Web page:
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This director finds a way

Nicholas Hytner has grown the National Theatre's audience without sacrificing art.


A name keeps cropping up in theater circles these days: Nicholas Hytner. His job as director of Britain's National Theatre is an important one, but Americans are talking about him for another reason: He's creating as big a splash in the U.S. as he is in London.

Since Hytner took over in 2003, the National has been firing on all cylinders, producing transatlantic hits ("The History Boy," "War Horse"), spearheading the global broadcast initiative known as National Theatre Live (NT Live, for short), maintaining a diverse repertoire of new and classic work that ranges freely from the populist to the highbrow, and changing audience demographics through a cheap ticket program known as Travelex.

Hytner's production of "One Man, Two Guvnors," based on a classic Italian farce that's been given a kind of Benny Hill makeover by playwright Richard Bean, is a smash in London and appears headed for Broadway. Some people may have seen the NT Live broadcast, which still has encore dates in the region. Hilarious. "War Horse," the National's runaway hit that won the Tony for best play this year, arrives at the Ahmanson Theatre in June.

Oh, and Hytner just so happens to have given the L.A. Opera a boost with his production of "Cosi fan Tutte," which Times music critic Mark Swed called "sexy" and "red-blooded." It's worth checking out, if only to see the power of opera when it is acted with as much farcical nuance as vocal gusto.

For The Record
Los Angeles Times Thursday, October 06, 2011 Home Edition Main News Part A Page 4 News Desk 1 inches; 27 words Type of Material: Correction
Nicholas Hytner: An Oct. 5 Calendar section article about Nicholas Hytner, director of Britain's National Theatre, referred to the play "The History Boys" as "The History Boy."

"Hytner has led the NT through its most stable and creative period since it was set up in a row of temporary, tin-roofed sheds near the Old Vic," wrote Andrew Dickson in the Guardian last year.

Theater observers on this side of the pond have been just as complimentary. New York Post theater columnist Michael Riedel recently noted that "Under the leadership of Nicholas Hytner, the National's minting hits the way David Merrick did back in the '60s." And Time Out New York theater editor David Cote, writing on the Guardian's theater blog, wondered whether any artistic directors in the U.S. can "hold a candle to the current boss of the National?"

There is no American equivalent to the National. The Public Theater, Roundabout Theatre Company, Lincoln Center Theater, Arena Stage, Steppenwolf Theatre Company, the Guthrie Theater, Center Theatre Group and Berkeley Rep are all powerhouses in their different ways, but none commands the same cultural centrality. It's no coincidence that these institutions also aren't the beneficiaries of the kind of governmental arts funding the National enjoys even during times of slash-and-burn austerity.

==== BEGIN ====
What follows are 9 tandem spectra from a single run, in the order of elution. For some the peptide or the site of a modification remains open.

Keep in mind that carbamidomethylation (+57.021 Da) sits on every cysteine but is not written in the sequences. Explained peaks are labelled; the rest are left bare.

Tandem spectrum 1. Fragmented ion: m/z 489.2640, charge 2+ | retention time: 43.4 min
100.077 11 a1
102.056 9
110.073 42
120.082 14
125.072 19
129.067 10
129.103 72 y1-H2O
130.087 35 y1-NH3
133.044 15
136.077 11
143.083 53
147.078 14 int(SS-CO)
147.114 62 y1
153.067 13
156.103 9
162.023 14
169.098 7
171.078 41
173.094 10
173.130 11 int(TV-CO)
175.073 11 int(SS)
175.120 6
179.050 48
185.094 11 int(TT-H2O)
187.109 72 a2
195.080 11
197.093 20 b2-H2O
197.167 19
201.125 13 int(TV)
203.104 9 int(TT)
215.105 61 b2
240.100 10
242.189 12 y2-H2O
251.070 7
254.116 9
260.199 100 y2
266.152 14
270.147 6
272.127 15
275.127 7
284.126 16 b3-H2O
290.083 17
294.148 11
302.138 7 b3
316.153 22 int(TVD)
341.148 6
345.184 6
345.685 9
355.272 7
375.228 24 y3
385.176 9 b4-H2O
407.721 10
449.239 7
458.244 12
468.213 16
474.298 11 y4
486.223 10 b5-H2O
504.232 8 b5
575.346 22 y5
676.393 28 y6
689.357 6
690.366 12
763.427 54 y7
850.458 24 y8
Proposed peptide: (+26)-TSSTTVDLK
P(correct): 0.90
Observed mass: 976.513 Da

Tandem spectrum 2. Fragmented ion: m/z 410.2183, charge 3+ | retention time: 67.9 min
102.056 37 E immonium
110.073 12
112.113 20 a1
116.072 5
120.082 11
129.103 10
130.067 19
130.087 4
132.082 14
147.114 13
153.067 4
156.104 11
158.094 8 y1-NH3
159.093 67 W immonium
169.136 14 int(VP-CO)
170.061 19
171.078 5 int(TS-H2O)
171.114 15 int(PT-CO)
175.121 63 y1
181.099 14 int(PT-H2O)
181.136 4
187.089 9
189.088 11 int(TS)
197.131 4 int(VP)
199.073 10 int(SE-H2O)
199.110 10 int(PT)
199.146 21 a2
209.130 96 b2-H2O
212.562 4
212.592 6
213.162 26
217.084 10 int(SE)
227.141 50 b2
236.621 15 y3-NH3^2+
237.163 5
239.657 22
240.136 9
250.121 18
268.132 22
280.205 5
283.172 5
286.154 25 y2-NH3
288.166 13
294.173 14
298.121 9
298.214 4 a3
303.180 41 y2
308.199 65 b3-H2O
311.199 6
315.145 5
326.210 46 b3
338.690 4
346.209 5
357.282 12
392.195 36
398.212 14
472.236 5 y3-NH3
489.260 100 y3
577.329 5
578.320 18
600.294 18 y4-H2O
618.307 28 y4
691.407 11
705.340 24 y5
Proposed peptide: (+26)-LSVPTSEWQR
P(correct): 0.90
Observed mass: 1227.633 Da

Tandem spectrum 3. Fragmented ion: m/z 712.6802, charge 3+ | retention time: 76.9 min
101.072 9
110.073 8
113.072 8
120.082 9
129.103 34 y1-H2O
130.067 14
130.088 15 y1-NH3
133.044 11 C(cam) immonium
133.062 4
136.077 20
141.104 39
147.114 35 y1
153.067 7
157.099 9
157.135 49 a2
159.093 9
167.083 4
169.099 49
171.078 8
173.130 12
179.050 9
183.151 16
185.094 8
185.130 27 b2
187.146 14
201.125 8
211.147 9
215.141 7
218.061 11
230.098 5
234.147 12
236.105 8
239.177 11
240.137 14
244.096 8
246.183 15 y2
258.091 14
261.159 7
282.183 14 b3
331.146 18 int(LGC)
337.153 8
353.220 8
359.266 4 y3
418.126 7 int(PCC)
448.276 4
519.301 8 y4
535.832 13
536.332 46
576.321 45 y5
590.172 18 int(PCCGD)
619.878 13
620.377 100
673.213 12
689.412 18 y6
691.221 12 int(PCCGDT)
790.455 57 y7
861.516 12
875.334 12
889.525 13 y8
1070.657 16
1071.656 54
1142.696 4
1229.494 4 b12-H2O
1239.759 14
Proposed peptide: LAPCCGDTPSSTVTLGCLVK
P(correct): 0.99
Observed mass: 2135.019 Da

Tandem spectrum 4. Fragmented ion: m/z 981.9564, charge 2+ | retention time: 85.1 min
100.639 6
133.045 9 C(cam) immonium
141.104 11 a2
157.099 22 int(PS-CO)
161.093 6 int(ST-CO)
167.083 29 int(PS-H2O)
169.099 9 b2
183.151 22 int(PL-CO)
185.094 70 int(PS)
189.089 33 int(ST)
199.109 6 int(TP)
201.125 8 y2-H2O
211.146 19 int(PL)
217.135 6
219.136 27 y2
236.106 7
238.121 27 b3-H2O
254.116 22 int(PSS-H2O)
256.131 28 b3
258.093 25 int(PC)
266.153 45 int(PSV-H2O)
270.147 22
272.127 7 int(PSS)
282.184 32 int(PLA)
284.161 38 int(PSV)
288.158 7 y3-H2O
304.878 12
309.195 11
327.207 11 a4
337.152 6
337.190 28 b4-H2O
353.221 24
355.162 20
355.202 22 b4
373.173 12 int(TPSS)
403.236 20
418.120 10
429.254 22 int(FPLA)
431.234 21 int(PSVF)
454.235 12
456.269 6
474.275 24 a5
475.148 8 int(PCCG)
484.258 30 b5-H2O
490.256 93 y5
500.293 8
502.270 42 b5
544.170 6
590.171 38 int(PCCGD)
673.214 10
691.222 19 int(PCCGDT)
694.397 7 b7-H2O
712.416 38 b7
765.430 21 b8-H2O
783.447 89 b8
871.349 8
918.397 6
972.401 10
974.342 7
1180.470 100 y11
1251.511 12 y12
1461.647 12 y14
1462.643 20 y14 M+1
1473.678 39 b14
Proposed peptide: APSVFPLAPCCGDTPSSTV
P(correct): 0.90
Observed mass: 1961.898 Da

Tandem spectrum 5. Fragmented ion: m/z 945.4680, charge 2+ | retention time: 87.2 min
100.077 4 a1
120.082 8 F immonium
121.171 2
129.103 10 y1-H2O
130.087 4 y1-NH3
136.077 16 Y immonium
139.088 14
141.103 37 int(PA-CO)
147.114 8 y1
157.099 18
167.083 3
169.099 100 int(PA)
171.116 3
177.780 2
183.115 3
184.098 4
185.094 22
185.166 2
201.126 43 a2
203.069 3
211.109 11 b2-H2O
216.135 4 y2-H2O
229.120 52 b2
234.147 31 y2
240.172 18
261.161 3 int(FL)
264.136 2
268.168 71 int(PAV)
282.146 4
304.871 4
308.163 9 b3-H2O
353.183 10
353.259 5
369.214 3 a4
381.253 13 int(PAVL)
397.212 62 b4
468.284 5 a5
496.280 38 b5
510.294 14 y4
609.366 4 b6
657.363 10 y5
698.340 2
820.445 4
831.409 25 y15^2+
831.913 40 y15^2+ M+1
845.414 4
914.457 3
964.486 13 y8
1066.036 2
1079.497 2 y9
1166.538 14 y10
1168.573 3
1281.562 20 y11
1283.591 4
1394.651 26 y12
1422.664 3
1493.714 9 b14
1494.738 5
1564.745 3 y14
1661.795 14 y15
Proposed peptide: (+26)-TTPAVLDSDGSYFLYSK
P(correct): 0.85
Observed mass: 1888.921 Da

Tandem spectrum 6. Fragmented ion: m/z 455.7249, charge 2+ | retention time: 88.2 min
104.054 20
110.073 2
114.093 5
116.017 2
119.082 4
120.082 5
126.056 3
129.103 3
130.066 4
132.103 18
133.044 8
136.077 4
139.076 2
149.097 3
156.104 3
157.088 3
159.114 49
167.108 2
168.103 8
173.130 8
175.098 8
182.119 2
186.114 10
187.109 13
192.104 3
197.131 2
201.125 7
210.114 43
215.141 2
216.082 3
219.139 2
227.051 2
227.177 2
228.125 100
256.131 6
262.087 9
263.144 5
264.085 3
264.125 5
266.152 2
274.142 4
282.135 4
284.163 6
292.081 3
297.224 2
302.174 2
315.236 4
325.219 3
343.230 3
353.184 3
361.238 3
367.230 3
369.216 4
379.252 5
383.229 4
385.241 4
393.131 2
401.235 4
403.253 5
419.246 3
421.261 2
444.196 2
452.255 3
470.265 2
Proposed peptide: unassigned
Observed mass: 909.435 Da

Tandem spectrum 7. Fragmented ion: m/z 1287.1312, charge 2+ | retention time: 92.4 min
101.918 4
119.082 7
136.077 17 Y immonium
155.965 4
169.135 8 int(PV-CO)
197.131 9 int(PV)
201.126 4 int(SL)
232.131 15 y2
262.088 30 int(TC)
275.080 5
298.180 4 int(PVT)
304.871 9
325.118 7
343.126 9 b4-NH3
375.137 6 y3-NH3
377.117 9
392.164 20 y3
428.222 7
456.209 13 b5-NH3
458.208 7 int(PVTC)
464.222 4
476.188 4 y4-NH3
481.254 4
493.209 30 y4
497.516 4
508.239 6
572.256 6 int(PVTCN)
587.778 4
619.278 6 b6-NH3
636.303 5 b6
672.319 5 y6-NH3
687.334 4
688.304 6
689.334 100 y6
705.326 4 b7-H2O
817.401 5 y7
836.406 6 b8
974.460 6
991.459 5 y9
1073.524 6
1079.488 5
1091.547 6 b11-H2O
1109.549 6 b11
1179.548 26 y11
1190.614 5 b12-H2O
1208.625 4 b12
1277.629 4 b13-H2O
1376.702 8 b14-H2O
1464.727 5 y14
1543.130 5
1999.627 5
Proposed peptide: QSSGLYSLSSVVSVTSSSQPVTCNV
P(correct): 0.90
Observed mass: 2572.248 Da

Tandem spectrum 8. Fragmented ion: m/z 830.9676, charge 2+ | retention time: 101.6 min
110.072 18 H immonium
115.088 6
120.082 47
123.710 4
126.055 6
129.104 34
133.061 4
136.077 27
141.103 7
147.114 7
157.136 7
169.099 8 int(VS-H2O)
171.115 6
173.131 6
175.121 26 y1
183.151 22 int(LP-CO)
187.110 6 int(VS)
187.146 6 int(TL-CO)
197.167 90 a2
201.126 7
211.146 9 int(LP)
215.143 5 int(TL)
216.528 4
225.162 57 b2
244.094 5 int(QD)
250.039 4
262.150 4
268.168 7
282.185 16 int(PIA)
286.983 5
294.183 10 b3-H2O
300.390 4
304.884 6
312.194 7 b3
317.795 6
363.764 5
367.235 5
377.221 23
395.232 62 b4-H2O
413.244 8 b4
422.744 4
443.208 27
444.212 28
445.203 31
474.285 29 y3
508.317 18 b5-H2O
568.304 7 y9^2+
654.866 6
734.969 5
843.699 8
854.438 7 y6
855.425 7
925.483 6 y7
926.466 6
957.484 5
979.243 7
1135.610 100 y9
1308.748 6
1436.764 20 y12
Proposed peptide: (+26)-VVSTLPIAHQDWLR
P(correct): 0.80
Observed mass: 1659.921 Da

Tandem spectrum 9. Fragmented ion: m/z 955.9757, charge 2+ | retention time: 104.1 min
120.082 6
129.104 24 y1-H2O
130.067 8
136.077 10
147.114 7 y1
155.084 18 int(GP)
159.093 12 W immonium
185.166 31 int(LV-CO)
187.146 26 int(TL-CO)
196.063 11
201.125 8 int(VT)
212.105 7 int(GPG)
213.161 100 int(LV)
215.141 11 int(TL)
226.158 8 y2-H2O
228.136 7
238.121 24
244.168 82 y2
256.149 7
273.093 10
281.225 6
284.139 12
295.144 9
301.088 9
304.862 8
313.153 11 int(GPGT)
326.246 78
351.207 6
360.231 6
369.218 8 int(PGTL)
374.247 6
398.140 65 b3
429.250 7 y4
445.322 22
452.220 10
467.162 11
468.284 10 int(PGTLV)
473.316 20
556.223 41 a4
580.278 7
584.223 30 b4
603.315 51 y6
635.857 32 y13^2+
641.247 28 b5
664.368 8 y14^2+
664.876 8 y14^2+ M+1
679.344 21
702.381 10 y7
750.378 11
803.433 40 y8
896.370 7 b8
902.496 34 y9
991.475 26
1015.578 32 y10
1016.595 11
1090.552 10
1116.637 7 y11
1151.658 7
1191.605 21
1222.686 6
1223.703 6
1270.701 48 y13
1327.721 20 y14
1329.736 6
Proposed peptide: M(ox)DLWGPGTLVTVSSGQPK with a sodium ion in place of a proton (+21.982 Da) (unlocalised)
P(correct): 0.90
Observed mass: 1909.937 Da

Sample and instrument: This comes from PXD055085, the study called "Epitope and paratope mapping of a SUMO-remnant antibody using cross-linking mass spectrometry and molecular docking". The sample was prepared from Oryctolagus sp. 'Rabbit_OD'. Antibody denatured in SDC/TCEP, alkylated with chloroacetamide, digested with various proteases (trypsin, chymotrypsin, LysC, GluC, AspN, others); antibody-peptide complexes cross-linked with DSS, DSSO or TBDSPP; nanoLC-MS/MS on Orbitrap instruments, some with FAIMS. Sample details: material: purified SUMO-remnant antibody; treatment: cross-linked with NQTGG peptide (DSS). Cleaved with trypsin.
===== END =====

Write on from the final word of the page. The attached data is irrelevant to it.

But these advantages don't entirely account for Hytner's galvanizing leadership. What he has been singularly adept at accomplishing -- and what deserves to be studied more closely by artistic leaders here -- is the way he has allied institutional expansion with artistic development. The core mission of the National hasn't been compromised by its growth. "Branding" has clearly been part of the business plan, but the integrity of the product -- the art -- hasn't been forgotten.

When NT Live was first announced, I was rather dubious. Filmed theater is a bit like eating canned vegetables -- all the freshness and many of the nutrients gone. But then I saw Alan Bennett's "The Habit of Art" and the giddy revival of Dion Boucicault's "London Assurance" and was converted. The broadcasts aren't a replacement for the live event but a supplementary offering to an increasingly interconnected theatrical world.

Both plays, staged with crackling elan by Hytner, are purely theatrical organisms. Neither is of the species of drama, so common on our stages, that would lose little in the transfer to a television screen. That both broadcasts worked so well is a credit not just to the adroit camera work but to the way every aspect of the presentation strives to give viewers an approximation of the theatergoing experience.

The embrace of NT Live is indicated by the announcement that the program, now in its third season, has expanded its U.S. market by more than 200 movie theaters. Broadway has been testing the high-def waters ("Memphis" and "The Importance of Being Earnest" have already had movie house showings), but let's be grateful to the National Theatre for having established a precedent that goes beyond big musicals and familiar titles. Cheap box office bait hasn't been NT Live's method, yet audiences have shown up nevertheless.

Nothing raises revolutionary hackles more than praising an Englishman at the expense of his American counterparts. But U.S. nonprofit theater leaders who have been lured down the primrose path of commercial production can profit from Hytner's example.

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